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White Smoke From the Exhaust: What Does it Mean?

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Smoke from your car’s exhaust is never a good sign. A significant amount of white smoke is particularly worrisome because it almost always indicates an internal engine problem.

And that usually leads to a massive repair bill.

What Does White Smoke Coming From Your Exhaust Mean?

A wisp of white smoke from the exhaust on startup is normal. Condensation builds up in the car’s exhaust system, creating steam that looks like traces of smoke. If you live someplace that gets really cold in the winter, you’ll notice the phenomenon is even more pronounced when the temperature drops.

white smoke emanating from a car tail pipe
A significant amount of white smoke coming from your car’s exhaust on a regular basis almost always points to a serious problem.

But plumes of white smoke coming from your car’s exhaust on a regular basis? That’s a different story.

Such a scenario almost always points to a significant problem. Here’s what might be wrong:

Blown Head Gasket(s)

Coolant entering the combustion chamber is the most common cause of white smoke. Actually, the smoke isn’t smoke at all, but rather, steam.

You’ll notice the steam usually has a sweet smell to it.

When coolant enters the combustion chamber, it’s often from a head gasket that’s blown and, therefore, no longer sealing the combustion chamber from the cooling system passages. Head gaskets usually fail as the result of engine overheating.

Although replacing a head gasket may sound like a simple repair—it’s not. The head gasket is wedged between the engine block and cylinder head, making it difficult to access.

Expect to pay at least a couple of thousand dollars to have a professional replace your car’s head gasket(s).

cylinder head
A cracked block or cylinder head, which can cause white smoke to emanate from the exhaust, usually results from engine overheating.

Cracked Block or Cracked Cylinder Head

Do you know what’s worse than a blown head gasket? A cracked block or cracked cylinder head, that’s what. These failures allow coolant to enter the combustion chamber, much like a bad head gasket would, but they’re even more expensive to fix.

Like a blown head gasket, a cracked block or cylinder head usually results from engine overheating. So, to minimize the likelihood of these costly failures, keep an eye on your temperature gauge at all times.

Unburned Entering the Exhaust (Diesel Engines)

White smoke pouring out of the tailpipe of a diesel-powered vehicle indicates that unburned (or partially burned) fuel is entering the exhaust. The root cause of this lean condition could be anything from a faulty fuel pump to bad glow plugs.

Potential Causes of Blue-Gray or White-Gray Smoke

You’ll often hear that oil entering (and being burned inside) the combustion chamber creates blue-gray exhaust smoke. In reality, however, you may find the smoke to be gray or white in color.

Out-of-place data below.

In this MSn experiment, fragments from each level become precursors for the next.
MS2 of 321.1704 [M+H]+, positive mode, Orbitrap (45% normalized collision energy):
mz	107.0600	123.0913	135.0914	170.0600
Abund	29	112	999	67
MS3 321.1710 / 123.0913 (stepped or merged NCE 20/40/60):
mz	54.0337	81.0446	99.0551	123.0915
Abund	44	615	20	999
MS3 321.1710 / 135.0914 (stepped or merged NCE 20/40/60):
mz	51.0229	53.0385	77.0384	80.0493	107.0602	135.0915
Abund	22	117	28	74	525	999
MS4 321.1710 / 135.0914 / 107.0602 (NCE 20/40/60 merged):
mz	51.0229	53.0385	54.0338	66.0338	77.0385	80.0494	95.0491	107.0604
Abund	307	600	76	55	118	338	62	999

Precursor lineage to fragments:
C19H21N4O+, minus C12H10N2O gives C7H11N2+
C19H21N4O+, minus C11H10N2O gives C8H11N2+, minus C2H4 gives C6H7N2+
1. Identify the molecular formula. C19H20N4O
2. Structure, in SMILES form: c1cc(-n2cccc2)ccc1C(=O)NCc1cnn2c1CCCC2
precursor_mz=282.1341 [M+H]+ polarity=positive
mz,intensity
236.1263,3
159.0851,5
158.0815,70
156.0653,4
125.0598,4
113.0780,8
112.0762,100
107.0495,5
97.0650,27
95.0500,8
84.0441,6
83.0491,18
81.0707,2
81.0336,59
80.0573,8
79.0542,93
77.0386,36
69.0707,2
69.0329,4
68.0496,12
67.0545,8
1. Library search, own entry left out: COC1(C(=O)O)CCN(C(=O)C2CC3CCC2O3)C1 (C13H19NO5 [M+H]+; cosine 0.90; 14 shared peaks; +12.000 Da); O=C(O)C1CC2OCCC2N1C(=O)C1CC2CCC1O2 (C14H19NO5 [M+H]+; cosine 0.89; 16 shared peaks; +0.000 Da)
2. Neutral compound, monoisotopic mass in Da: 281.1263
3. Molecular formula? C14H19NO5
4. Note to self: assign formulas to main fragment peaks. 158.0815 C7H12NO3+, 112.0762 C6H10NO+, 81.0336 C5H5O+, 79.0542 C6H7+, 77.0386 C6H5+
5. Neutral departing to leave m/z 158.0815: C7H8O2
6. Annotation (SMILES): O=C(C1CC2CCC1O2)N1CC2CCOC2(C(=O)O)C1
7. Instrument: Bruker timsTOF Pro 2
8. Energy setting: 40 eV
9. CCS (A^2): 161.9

Worn Valve Guides and/or Seals

One way oil can get into the combustion chamber is through worn valve guides and/or seals. Often, the issue is most noticeable upon startup and goes away quickly.

Worn Piston Rings or Cylinder Walls

If your engine’s piston rings or cylinder walls are worn, oil can sneak past the rings and into the combustion chamber. The end result is often gray-white smoke coming from your car’s tailpipe.

Positive Crankcase Ventilation (PCV) System Malfunction

An issue with the positive crankcase ventilation (PCV) system, such as a stuck closed PCV valve, can cause excessive oil consumption and white-gray smoke from the exhaust.

Failed Turbocharger (If Equipped)

Failed turbocharger bearings can allow oil to leak past the internal turbocharger seals, creating white smoke from the exhaust pipe.

In some cases, issues with the turbo feed and return lines can force oil past the seals as well.

turbocharger
Failed turbocharger bearings are another possible cause of white smoke emission.

What to Do if White Smoke is Coming From Your Car’s Exhaust

White smoke (not just condensation) from your car’s exhaust system indicates a serious problem that’s only going to get worse.

You (or your mechanic) should diagnose and repair the issue as soon as possible to prevent further damage.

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Author

Mia Bevacqua

Chief Mechanic at CarParts.com

Mia Bevacqua is an automotive expert with over 15 years of industry experience. She holds ASE Master, L1, L2, and L3 Advanced Level Specialist certification, as well as a bachelor's degree in Advanced Automotive Systems.

Throughout her career, Mia has applied her skills toward automotive failure analysis inspections, consulting, diagnostic software development, and of course, freelance writing. Today, she writes for companies around the world, with many well-known clients showcasing her work.

Mia has a passion for math, science, and technology that motivates her to stay on top of the latest industry trends, such as electric vehicles and autonomous systems. At the same time, she has a weakness for fixer-upper oddballs, such as her 1987 Chevy Cavalier Z-24 and 1998 Chevy Astro Van AWD.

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